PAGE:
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Archive for the ‘Semister 2’ Category

New Zealand Legal System tidbits

New Zealand has two types of law common and statute. Common law is based on England law while statute law has been created here.

A bill can be put forward by any member of parliament

A select committee is a cross section of parliament

There is no single constitutional document in NZ

Explaination of the program life cycle and its components

The program development life-cycle has 6 phases

  1. Define the problem
  2. Design the solution
  3. Code the program
  4. Test the program
  5. Document the program
  6. Implement the program

In this post I will further define these phases

Define the problem

  • Determine the program requirements – What should it do?
  • Usually this means meeting with analysts/users
  • Identify the program components – Input, processing, output (IPO)

Design the solution

  • Design an algorithm for a solution to the problem
  • An algorithm is a series of logical steps required to solve a particular problem
  • Design tools help to break down the problems and describe the solution

Design tools

  • Flow charts to show the steps in the algorithm
  • Structure charts to show program flow
  • Desk checking to validate the solution

Flowcharting

  • A flow chart is a graphical representation of an algorithm
  • Each step is represented by a symbol and the arrows indicate the flow and order of the steps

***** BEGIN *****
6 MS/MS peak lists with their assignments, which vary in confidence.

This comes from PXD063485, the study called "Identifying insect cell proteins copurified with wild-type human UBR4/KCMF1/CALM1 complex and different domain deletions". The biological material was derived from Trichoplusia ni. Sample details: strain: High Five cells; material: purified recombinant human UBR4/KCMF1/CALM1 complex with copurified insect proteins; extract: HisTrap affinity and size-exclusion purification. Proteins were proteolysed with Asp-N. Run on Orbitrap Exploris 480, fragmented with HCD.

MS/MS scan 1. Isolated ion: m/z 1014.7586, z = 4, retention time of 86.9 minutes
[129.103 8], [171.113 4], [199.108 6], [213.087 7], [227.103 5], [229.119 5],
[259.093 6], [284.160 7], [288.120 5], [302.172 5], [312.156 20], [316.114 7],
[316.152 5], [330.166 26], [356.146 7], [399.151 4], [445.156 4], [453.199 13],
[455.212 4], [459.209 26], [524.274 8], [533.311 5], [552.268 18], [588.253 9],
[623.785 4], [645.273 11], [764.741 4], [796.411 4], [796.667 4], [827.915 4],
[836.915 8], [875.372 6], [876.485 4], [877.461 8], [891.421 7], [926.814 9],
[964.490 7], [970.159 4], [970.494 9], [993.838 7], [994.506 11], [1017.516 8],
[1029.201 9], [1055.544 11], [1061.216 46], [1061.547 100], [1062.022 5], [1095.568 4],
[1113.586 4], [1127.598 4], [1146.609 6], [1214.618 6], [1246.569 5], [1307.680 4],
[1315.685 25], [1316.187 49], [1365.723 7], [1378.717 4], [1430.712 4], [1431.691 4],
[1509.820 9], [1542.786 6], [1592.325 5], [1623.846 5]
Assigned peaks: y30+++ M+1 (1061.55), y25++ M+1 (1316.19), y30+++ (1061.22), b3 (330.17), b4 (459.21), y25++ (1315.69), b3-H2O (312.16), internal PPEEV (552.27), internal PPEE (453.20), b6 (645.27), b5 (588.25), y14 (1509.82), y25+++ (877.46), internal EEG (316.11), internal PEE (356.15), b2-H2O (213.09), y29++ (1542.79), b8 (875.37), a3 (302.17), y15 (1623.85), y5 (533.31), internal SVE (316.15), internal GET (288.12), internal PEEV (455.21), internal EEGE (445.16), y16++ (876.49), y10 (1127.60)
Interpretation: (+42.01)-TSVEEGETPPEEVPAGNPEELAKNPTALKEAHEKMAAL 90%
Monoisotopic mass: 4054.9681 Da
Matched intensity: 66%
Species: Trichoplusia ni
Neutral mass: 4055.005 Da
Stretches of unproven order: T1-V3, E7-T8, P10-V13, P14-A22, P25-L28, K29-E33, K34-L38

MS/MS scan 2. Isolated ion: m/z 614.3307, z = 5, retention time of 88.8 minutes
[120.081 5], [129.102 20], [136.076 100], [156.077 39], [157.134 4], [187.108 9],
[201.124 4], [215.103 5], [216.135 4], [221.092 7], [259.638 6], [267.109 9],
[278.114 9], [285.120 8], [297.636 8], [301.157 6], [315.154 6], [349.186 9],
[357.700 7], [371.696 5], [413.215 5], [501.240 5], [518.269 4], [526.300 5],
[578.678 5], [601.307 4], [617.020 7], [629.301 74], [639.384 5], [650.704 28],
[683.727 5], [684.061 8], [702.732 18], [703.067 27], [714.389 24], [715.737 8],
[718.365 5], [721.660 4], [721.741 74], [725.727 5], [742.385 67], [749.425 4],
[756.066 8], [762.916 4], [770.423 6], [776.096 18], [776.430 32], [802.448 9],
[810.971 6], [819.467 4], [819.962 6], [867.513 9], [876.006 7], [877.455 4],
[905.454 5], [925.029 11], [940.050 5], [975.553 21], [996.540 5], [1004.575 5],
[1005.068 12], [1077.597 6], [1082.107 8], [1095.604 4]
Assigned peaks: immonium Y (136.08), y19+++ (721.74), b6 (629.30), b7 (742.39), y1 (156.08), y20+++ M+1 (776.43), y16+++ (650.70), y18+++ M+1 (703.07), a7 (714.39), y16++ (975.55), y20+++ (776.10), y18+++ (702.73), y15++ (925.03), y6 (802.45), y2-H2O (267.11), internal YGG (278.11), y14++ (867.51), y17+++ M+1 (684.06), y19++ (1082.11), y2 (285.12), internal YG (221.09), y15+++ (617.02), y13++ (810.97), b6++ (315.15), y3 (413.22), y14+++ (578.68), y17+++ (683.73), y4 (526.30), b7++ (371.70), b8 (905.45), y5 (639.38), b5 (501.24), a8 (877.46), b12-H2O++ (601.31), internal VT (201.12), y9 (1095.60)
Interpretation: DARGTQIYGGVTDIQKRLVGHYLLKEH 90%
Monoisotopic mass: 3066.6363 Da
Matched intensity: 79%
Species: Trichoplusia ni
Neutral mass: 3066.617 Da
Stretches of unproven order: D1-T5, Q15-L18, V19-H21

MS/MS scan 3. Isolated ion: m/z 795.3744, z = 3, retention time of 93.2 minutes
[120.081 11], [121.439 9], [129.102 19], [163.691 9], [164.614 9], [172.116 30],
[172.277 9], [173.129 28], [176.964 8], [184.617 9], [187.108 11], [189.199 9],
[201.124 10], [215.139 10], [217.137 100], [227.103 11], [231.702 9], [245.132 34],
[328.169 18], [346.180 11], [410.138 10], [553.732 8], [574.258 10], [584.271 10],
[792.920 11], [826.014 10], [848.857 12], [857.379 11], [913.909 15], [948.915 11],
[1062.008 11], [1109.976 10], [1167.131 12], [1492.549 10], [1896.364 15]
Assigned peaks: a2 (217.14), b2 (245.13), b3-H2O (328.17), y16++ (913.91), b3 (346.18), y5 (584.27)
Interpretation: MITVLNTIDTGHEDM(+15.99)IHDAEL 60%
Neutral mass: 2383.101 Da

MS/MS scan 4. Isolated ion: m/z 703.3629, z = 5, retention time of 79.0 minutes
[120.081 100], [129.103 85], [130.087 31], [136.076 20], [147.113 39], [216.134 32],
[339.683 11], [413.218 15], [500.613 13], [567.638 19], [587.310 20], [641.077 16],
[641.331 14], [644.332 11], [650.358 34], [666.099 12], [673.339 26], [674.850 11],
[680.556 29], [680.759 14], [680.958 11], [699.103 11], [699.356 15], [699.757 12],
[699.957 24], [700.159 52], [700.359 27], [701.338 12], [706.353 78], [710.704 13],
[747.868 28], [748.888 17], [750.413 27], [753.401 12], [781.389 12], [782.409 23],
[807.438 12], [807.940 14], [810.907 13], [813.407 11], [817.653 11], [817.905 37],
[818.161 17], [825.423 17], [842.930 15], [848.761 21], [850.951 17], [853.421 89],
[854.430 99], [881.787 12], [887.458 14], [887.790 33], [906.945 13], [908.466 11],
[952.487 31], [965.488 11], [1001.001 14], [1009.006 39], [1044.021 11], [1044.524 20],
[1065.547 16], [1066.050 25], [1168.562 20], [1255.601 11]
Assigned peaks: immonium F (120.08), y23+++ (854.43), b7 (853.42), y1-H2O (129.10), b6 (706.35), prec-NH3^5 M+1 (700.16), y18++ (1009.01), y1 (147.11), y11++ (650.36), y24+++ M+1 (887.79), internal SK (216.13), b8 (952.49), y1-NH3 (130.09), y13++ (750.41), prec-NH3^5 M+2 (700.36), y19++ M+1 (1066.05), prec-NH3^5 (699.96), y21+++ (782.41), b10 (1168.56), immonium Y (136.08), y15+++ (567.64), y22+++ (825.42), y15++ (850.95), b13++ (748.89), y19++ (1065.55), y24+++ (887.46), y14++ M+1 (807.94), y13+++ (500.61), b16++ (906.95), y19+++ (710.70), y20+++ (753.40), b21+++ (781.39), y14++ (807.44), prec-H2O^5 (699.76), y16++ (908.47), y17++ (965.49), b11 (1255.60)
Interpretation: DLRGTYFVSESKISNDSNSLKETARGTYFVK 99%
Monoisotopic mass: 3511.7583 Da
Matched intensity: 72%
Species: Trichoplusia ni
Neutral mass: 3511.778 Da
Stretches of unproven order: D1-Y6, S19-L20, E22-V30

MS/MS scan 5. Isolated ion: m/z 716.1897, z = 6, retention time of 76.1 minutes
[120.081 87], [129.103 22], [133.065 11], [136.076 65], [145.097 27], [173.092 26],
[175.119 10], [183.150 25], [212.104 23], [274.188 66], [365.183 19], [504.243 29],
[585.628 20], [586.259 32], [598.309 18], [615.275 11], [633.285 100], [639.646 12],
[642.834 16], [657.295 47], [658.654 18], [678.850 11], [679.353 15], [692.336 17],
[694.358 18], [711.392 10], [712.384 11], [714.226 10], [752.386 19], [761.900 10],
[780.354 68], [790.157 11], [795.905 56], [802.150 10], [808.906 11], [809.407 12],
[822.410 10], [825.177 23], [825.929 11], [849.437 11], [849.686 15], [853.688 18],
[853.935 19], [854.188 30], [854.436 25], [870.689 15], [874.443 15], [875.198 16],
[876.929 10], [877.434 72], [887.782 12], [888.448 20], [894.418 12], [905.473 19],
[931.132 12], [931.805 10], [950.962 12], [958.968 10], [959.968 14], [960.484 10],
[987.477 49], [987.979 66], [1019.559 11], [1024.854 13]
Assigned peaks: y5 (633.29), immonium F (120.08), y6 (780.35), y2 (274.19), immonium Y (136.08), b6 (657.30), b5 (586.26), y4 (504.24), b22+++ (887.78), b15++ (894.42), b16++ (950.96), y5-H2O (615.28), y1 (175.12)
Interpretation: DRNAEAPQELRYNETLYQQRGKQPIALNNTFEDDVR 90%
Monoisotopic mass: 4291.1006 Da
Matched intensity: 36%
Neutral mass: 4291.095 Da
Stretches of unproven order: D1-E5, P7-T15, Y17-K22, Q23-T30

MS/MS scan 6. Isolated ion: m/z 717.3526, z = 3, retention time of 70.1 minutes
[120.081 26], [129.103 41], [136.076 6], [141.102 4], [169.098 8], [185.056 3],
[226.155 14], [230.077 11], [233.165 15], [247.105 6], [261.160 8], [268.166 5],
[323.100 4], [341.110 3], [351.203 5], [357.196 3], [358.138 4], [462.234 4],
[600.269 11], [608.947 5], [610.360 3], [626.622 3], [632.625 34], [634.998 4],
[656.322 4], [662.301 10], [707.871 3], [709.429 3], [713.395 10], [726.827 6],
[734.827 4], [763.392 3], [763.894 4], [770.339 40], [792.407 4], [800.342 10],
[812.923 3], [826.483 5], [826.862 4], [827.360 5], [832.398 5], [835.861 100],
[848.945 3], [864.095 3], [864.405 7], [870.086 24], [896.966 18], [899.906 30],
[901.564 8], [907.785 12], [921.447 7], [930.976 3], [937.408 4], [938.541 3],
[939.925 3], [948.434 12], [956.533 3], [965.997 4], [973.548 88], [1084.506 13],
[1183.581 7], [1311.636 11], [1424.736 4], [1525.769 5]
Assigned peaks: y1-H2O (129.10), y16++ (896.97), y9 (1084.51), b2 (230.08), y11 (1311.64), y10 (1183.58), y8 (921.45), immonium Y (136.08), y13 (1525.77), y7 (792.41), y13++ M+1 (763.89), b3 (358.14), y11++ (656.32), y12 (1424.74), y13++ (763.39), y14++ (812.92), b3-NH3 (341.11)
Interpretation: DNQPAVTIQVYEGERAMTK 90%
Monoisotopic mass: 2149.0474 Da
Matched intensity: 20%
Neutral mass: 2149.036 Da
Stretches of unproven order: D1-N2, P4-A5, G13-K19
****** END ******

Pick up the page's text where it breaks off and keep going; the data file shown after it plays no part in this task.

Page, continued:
• The shape of the symbol indicates the type of operation that is to occur
  • Flow charts may help the more visual students learn and understand logic

Structure charts

  • Structure charts like flow charts are graphical
  • They show the order in which each step in the algorithm should be performed – the program flow
  • They also show the logic that determines the order

Desk checking

After designing a solution, make sure it is going to work before coding it by desk checking it.

  1. Develop sets of test data (inputs)
  2. Determine the expected result (output) for each data set without using solution algorithm
  3. Step through solution using one set of test data and writing down actual result obtained (output)
  4. Compare expected results with actual results
  5. Repeat steps 3 and 4 for each set of test data

Code the program

  • Translate the solution algorithm into a programming language
  • Enter program code into a programming development tool using the correct syntax

Test the program

  • Remove the syntax and logic errors
  • Syntax error – when code violates the programming languages rules
  • Logic error – when the program does not generate expected output when using the test data
  • Logic errors are also called bugs, so finding and fixing bugs is referred to as ‘debugging’
  • Debugging tools – some errors are difficult to find so programmers use a debugger that allows them to walk through the as each statement is executed

Document the program

Programs should be documented so that others can easily understand and change them

Details include:

  • A narrative description of the program
  • Comments in the program that explain what is happening
  • Flow charts, IPO charts and structure charts
  • Testing procedures

Implement and maintain the program